From Storage Review:
3. RAID helps multi-user applications far more than it does single-user scenarios. The enthusiasm of the power user community combined with the marketing apparatus of firms catering to such crowds has led to an extraordinarily erroneous belief that striping data across two or more drives yields significant performance benefits for the majority of non-server uses. This could not be farther from the truth! Non-server use, even in heavy multitasking situations, generates lower-depth, highly-localized access patterns where read-ahead and write-back strategies dominate. Theory has told those willing to listen that striping does not yield significant performance benefits. Some time ago, a controlled, empirical test backed what theory suggested. Doubts still lingered- irrationally, many believed that results would somehow be different if the array was based off of an SATA or SCSI interface. As shown above, the results are the same. Save your time, money and data- leave RAID for the servers!

Much better off directing your money to a SATA controller/mb and a good SATA drive with a cache.
posted by malphigian at 12:46 PM on June 27, 2004

Short answer: Yes.

Long answer: Yes. No matter how much memory you have, the kernel will dip into swap and with good reason. For most workloads -- those with moderate I/O and a preference for latency over throughput -- it's better to swap out unused pages of memory and use the freed core for disk buffering. Given that, your goal is twofold: reduce the latency of paging out, and reduce the latency of normal disk activity.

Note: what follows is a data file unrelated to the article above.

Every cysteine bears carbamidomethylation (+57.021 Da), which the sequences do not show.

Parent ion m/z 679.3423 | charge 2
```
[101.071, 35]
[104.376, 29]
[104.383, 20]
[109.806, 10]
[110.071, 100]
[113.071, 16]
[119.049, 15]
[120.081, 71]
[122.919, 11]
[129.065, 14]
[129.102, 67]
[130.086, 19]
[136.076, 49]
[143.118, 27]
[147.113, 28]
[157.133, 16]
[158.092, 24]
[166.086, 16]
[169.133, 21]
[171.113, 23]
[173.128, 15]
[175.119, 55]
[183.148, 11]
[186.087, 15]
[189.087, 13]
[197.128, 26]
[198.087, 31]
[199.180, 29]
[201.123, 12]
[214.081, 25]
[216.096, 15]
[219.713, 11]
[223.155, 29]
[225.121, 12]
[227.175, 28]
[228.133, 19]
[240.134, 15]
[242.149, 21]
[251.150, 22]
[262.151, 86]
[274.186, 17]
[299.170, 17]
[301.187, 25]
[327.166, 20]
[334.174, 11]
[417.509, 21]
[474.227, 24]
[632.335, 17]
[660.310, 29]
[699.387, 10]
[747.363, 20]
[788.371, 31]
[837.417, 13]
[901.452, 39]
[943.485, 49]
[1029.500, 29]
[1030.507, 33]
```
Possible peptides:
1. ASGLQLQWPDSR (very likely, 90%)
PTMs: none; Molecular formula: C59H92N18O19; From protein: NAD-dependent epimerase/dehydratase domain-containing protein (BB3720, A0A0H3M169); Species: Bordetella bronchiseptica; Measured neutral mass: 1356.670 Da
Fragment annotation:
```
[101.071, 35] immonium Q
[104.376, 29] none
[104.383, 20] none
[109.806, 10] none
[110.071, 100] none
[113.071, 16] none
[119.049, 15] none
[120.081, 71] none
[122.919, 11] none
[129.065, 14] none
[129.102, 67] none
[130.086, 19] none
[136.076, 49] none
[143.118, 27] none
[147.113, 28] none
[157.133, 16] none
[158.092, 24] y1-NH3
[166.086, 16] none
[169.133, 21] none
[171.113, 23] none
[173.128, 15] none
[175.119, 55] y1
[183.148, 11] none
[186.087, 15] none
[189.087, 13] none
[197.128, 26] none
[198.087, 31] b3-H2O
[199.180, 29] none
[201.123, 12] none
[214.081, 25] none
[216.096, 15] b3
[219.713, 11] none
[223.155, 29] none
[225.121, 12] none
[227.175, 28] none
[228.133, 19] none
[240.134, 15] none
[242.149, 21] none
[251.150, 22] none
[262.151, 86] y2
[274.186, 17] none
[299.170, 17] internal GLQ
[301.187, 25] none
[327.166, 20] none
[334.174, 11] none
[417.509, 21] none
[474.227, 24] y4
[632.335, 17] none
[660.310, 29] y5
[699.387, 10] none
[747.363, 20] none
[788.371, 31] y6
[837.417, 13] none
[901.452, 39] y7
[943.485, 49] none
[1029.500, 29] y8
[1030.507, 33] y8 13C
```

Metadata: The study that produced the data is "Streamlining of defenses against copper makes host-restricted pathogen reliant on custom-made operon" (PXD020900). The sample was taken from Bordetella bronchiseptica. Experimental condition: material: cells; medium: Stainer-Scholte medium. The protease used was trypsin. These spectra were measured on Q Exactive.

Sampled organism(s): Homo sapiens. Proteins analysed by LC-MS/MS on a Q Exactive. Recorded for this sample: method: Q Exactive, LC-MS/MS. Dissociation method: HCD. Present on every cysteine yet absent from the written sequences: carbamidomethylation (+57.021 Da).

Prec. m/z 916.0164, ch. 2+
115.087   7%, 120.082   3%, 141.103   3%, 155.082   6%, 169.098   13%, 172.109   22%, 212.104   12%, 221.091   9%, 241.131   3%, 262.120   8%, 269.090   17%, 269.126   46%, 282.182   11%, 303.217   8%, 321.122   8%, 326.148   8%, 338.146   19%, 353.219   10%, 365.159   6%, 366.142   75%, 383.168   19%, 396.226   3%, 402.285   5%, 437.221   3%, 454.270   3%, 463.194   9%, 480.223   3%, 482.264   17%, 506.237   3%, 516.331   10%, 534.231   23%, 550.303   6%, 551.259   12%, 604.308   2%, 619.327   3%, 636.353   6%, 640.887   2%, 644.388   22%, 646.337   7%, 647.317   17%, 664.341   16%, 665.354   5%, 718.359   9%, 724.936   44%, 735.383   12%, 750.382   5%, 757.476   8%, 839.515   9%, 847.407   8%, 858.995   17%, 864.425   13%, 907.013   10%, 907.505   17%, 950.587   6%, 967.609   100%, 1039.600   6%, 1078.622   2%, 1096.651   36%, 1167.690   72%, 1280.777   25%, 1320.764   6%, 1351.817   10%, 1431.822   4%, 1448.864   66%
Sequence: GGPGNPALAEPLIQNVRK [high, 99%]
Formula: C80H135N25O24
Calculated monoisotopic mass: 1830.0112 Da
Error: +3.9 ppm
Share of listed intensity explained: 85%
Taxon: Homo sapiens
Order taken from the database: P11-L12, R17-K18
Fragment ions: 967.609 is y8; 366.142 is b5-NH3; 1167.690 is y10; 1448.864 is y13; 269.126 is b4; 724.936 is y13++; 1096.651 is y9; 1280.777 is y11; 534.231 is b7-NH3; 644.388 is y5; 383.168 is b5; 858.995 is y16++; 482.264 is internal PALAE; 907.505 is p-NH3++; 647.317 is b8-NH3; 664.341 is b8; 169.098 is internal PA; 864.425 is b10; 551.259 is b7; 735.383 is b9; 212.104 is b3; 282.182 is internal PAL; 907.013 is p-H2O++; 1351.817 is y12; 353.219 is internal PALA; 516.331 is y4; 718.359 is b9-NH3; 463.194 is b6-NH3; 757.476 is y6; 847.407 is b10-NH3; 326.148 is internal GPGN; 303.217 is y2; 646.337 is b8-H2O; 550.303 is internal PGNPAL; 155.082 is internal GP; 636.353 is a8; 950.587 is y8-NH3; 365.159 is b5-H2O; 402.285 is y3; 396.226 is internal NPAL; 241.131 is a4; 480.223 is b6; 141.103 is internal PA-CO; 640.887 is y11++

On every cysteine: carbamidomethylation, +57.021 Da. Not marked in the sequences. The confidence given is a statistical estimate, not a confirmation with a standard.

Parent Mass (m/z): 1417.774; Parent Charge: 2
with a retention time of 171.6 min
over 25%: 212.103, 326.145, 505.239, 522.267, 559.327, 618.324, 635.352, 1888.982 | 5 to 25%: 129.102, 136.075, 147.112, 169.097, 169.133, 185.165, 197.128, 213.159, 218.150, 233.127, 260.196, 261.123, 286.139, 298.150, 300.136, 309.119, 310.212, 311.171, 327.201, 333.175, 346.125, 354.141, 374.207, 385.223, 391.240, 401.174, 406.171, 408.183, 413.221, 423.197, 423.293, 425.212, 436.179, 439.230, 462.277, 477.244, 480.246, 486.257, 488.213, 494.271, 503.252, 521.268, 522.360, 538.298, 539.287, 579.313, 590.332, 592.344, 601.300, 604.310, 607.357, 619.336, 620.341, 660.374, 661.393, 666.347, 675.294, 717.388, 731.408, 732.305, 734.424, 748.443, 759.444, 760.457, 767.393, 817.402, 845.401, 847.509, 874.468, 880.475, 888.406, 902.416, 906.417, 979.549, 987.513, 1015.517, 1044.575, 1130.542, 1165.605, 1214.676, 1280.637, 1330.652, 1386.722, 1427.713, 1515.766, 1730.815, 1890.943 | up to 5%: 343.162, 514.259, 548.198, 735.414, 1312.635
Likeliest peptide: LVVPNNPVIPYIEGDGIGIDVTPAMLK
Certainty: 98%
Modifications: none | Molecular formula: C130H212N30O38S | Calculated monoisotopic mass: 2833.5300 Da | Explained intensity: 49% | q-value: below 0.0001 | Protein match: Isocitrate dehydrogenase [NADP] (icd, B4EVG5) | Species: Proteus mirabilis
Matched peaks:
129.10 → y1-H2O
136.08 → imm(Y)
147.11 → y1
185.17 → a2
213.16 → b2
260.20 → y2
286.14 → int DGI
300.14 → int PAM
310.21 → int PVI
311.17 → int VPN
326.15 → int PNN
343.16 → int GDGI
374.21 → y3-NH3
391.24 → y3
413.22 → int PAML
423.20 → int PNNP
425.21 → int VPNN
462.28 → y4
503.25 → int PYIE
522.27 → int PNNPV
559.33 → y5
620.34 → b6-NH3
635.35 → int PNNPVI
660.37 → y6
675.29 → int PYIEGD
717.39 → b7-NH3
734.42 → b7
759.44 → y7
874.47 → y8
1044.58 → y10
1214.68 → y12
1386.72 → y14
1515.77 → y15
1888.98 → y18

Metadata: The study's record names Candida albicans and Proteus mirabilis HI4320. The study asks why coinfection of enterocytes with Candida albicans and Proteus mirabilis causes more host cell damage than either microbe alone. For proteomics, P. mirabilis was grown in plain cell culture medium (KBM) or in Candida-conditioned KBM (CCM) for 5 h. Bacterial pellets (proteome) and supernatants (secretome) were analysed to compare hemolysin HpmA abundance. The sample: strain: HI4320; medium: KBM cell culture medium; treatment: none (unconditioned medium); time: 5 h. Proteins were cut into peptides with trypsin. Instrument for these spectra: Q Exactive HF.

You do this by putting swap on a separate spindle from all other disk activity, ideally on a bus with low to no congestion. This means that normal, everyday I/O -- the work you want your system to do -- isn't impeded by the latency of seeking the disk back and forth between swap storage and filesystem storage.

Modern disk drives and busses can do tricks like having the drive disconnect from the bus while it's moving the head around, essentially saying "this is going to take a while, I'll come back when I'm done." You can take advantage of this with swap on a separate spindle.

Disk seeks are really, really slow. The fewer of them required to complete an operation, the faster that operation can be done. This is where the value of filesystem defragmentation comes from, incidentally. If you have to seek 125 times to do some swapping, and 300 times to get some work done such as launching an application, you can either wait on one drive to do 425 seeks or wait on one drive to do 300 while the other drive does 125 at the same time. At an average of 10 milliseconds each, removing these little delays really improves the responsiveness of a system, which you'll "feel" as performance.

So put swap on a disk all by itself or at least on a very infrequently used disk if at all possible.
posted by majick at 5:02 PM on June 27, 2004